GIBSON: Mr. Zucker, what happened? You are a Hollywood movie producer. And I can't remember another one saying the things you are saying. What happened?

ZUCKER: Well, you know, I was a Democrat for my whole life as was my family for, you know, generation after generation. And I think 9/11 kind of changed my mind. Wait a minute. I said, wait, this is real. And I think I thought that the most important issue facing us is security.

I mean, it had to be more important than my environmental interests or my pro choice attitude or just any other opinions I had. It just was security above all. And I just wasn't comfortable with the Democrats' response and so while I voted for Gore and Lieberman in 2000, in 2004 was the first time I'd ever voted for a Republican president.

GIBSON: Now, I take it you still feel that way, you still feel that the Democrats in their current stance are not tough enough on security?

ZUCKER: No, they haven't changed at all. I mean, they're defending — I mean, McCain isn't really proud of his culpability, I mean, to the extent that in the Senate he was, but they are all — you know, Carter hasn't learned anything.

And I don't think Madeleine Albright has learned anything, nor Clinton nor the people who would be the heads of all the committees, like Nancy Pelosi and Harry Reid and Conyers. I mean, they're all — I don't think they get the concept of being nice to our enemies won't make them nice to us, nor will it make us safer.

GIBSON: All right, Mr. Zucker, you are a long-time film producer, a lot of big hits. There's a controversial movie right now, "Death of a President," in which President Bush is depicted as being assassinated. What do you think about the fact that that movie was produced?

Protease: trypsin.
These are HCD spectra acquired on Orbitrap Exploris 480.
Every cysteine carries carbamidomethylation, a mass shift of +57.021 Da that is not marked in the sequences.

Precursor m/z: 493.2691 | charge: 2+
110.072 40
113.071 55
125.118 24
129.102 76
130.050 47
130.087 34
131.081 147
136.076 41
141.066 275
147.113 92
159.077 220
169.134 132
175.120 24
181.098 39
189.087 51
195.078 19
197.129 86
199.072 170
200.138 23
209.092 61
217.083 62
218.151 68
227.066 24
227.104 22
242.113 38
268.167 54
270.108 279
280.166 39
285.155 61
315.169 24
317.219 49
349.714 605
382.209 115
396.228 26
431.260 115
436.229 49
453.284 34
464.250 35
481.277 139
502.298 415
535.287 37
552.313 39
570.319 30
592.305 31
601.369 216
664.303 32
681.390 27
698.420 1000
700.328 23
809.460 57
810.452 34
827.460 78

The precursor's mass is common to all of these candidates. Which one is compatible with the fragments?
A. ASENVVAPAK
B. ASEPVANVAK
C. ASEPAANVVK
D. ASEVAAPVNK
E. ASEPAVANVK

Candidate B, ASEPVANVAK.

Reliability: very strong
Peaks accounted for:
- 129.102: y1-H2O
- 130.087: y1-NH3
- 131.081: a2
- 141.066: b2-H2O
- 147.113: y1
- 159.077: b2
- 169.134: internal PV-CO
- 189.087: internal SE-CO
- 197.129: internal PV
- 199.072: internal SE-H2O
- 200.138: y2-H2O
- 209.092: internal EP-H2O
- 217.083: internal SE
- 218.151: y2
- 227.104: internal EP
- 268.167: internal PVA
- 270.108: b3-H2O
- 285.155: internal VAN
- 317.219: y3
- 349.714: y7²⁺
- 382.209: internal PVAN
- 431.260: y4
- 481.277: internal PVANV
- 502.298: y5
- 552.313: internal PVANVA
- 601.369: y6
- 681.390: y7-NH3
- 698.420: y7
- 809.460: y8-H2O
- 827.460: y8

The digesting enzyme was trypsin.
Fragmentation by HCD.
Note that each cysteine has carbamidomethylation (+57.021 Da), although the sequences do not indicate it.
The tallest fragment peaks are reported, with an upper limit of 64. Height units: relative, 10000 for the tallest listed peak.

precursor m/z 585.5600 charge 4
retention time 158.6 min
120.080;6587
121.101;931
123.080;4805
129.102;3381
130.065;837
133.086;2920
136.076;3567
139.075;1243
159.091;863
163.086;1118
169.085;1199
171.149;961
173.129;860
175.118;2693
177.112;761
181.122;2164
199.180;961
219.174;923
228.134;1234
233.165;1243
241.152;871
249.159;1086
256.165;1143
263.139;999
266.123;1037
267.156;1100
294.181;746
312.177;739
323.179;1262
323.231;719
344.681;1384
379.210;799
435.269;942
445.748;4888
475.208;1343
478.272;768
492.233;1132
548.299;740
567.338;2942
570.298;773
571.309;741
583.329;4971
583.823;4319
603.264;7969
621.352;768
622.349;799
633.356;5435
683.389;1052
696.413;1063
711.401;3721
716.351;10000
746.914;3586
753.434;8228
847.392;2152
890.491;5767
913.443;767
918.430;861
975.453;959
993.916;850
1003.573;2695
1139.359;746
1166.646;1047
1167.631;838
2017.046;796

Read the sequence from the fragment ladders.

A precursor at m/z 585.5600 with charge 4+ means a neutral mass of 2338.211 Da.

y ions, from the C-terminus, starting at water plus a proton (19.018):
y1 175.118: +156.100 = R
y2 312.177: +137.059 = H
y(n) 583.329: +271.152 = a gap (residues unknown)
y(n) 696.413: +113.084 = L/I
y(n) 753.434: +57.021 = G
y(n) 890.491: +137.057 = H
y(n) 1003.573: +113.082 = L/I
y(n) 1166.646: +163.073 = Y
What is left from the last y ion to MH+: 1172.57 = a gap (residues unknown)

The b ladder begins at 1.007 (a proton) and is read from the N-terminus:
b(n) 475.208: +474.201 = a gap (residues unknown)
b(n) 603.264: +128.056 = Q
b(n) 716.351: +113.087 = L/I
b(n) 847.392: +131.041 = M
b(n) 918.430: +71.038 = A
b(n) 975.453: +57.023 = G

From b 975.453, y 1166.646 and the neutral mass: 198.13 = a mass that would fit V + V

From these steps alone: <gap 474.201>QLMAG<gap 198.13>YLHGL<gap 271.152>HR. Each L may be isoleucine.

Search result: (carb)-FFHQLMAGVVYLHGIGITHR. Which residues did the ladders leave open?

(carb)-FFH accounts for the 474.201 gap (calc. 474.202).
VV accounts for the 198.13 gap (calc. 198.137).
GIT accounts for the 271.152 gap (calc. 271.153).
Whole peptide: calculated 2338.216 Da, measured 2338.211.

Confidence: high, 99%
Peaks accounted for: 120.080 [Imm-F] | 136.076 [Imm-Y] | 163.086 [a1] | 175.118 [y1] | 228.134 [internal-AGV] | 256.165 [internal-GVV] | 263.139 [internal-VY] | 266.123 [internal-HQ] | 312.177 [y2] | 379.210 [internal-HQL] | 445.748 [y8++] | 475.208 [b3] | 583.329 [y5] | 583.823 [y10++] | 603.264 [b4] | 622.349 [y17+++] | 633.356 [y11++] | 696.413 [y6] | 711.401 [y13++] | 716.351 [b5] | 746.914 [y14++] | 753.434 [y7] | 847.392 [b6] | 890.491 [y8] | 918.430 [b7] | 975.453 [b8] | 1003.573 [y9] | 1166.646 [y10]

ZUCKER: Well, you know, I haven't seen it and I haven't really read much about it. I just don't know if it was done in good taste or if it's bad taste. All I know is — and I haven't read really that much about it, but I do know I'm very offended when entertainers go to foreign countries and start bad mouthing a sitting president, including the Dixie Chicks and even our former President Carter who has done that.

GIBSON: But it's a depiction which looks much like the assassination of Lee Harvey Oswald by Jack Ruby, in which the president is in the Oswald position and Ruby is this assassin. And the — you can see it's George Bush's head. He's shot.

ZUCKER: Although, you know, people say, who am I to ever comment on this but I think that's in poor taste. I mean, I'm the guy who had Peter Graves telling a kid, "Have you ever seen a grown man naked?" But there's good bad taste and there's truly bad taste.

And when you are talking about a sitting president depicting it in that way and it's not meant in fun or as a satire or in any way to be light-hearted, I think that is bad. I would definitely object to that. But as I say, I haven't seen it yet.

GIBSON: David Zucker, a film producer, made a commercial for the Republicans which they weren't allowed to use, and now even YouTube is trying to censor it. Mr. Zucker, it's always good to talk to you. Thanks.

ZUCKER: OK, thanks, John.